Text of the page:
That is because in the UK, several major companies have voluntarily chosen not to use artificial colors in their products, even though they continue to manufacture the same product for the US market with the inclusion of the artificial color.
A little background first.
Lately, there has been quite a bit of talk about the science of artificial food colors (both lakes and dyes). Do artificial colors contribute to hyperactivity in children? This is the question that has dominated much of the conversation. The answers are not clear-cut. In analyzing the conflicting answers, it is important to always keep another question in mind – “who funded the research?”
Many of the studies relied upon by FDA to assess the safety of artificial food colors were funded by food companies that manufacture artificial colors. FDA has concluded there is not enough evidence to demonstrate a link between artificial food colors and hyperactivity in children, and has further concluded they should remain permitted in the American food supply. Of course, this position does not preclude parents and other consumers from avoiding them, it just means the parent or consumer needs to be intentional about avoiding them.
Interestingly, many companies, such as Kraft, Coca Cola, Wal-Mart, and even Mars (makers of M&Ms candy) have already removed these artificial food colors from products they distribute in some other countries, such as England – and they did so voluntarily. They have reformulated their product lines in other countries to no longer include these artificial food colors, a move they made, again, voluntarily, in response to consumer demand and an important study called the Southampton Study.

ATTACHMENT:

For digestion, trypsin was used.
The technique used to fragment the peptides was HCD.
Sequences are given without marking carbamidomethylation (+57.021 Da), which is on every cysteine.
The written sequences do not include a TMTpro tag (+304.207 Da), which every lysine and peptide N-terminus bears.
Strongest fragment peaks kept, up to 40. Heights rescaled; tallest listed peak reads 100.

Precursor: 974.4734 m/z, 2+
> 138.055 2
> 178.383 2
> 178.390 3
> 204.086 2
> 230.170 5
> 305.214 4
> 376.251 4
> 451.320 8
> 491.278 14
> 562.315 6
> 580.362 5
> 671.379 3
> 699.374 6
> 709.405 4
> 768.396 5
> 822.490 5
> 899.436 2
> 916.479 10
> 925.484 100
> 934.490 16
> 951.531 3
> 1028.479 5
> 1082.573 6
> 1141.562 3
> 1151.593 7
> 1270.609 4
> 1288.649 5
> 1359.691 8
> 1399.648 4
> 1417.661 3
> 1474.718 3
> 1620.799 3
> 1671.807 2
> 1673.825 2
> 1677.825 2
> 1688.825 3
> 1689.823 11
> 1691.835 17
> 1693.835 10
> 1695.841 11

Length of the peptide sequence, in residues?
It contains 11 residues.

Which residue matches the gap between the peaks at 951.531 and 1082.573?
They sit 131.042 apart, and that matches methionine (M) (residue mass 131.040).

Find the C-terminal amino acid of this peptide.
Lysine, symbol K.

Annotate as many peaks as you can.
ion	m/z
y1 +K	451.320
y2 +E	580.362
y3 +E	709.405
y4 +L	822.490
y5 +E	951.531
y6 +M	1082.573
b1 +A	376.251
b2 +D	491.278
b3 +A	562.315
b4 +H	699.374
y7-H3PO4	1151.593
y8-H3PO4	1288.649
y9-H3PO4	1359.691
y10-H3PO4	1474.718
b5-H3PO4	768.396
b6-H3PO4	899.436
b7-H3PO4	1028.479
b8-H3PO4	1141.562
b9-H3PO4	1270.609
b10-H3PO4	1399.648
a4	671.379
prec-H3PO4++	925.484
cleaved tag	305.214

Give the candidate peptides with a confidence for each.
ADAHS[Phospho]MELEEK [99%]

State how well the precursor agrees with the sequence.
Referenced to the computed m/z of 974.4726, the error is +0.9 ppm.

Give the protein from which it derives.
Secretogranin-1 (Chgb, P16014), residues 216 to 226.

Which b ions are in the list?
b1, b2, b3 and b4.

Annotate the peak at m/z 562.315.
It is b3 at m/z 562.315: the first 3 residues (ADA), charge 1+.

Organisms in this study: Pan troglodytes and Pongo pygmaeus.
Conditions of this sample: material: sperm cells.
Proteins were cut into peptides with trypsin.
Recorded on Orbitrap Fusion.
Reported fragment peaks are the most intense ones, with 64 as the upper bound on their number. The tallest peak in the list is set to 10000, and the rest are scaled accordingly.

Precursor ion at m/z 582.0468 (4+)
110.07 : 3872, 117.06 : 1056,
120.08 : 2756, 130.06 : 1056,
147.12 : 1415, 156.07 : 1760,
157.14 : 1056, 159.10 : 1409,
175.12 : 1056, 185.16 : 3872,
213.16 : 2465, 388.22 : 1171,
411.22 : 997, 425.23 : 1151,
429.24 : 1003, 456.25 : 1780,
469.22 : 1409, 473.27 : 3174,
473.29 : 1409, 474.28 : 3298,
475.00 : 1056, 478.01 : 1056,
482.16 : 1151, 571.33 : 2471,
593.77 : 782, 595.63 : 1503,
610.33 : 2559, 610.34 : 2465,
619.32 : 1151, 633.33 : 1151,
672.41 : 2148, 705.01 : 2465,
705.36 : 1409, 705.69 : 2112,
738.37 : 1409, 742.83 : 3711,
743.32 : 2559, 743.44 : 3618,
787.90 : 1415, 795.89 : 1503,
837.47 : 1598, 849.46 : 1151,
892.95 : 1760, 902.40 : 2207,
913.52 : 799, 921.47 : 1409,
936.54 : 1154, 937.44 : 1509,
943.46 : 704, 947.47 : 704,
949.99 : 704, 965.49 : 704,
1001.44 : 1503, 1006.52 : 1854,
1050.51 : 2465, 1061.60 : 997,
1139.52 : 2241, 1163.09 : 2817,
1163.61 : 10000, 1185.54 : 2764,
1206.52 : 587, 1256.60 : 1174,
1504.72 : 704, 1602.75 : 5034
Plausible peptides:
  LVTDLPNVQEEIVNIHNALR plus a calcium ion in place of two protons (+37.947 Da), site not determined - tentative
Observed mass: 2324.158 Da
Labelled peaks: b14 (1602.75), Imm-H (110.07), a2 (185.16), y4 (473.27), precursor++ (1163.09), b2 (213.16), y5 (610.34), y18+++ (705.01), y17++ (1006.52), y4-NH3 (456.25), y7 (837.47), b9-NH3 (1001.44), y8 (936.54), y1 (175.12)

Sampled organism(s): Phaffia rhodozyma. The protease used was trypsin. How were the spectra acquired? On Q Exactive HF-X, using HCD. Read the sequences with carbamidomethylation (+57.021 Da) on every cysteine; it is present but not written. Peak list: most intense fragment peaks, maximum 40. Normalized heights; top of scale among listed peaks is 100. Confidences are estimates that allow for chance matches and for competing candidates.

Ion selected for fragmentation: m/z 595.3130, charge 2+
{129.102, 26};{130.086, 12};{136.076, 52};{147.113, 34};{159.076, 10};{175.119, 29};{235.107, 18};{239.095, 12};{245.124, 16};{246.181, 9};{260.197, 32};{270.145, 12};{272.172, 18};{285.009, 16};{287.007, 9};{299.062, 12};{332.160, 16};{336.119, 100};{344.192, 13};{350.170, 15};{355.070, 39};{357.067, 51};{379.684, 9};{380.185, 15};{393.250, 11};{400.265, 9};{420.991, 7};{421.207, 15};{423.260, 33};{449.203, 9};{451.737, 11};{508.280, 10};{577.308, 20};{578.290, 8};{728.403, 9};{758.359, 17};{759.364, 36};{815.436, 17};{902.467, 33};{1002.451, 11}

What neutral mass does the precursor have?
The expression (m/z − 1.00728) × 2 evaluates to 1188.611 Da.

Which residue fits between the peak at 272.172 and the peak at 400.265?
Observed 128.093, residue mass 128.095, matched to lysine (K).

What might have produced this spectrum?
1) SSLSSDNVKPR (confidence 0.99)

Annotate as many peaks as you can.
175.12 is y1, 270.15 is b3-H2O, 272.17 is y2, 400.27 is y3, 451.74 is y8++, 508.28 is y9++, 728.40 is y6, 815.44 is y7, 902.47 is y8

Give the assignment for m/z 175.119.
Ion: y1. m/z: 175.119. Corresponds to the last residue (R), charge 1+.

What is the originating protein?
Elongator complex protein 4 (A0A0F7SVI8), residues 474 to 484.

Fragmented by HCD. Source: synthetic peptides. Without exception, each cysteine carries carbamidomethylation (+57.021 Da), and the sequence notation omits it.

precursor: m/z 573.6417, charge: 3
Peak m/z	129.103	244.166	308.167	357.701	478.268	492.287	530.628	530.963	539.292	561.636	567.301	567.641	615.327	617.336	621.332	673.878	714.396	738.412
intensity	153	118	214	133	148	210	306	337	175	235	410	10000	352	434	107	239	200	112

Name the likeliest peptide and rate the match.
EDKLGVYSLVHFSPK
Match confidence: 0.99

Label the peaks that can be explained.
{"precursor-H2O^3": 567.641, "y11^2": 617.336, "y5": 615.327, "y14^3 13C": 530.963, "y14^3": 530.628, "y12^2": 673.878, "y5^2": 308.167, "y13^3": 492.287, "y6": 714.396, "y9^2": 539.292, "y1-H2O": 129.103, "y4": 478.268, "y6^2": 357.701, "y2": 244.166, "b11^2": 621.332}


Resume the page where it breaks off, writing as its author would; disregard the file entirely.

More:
The Southampton Study was unique in that it tested the synergistic effect of multiple food colors, because children are seldom exposed to only one artificial color – usually they are exposed to a combination (for example, Yellow #5 and Blue #1 in Edy’s Slow Churned Mint Chocolate Chip Ice Cream). The Study was also unique in that it was funded, not by industry, but by the British national food safety agency. It was this Study and the consumer reaction to its findings that prompted even American companies to remove artificial colors (and sodium benzonate, a preservative) from their U.K. products. For example, the strawberry variety of the Kellog’s Nutri-Grain Cereal Bars have two formulations,
I am particularly impressed by the fact that these companies removed these artificial colors voluntarily. For example, Asda, the U.K. branch of Wal-Mart, acted one week after details were leaked to the UK press about the results of the Southampton Study. They did not even wait for the study to be published before making their move.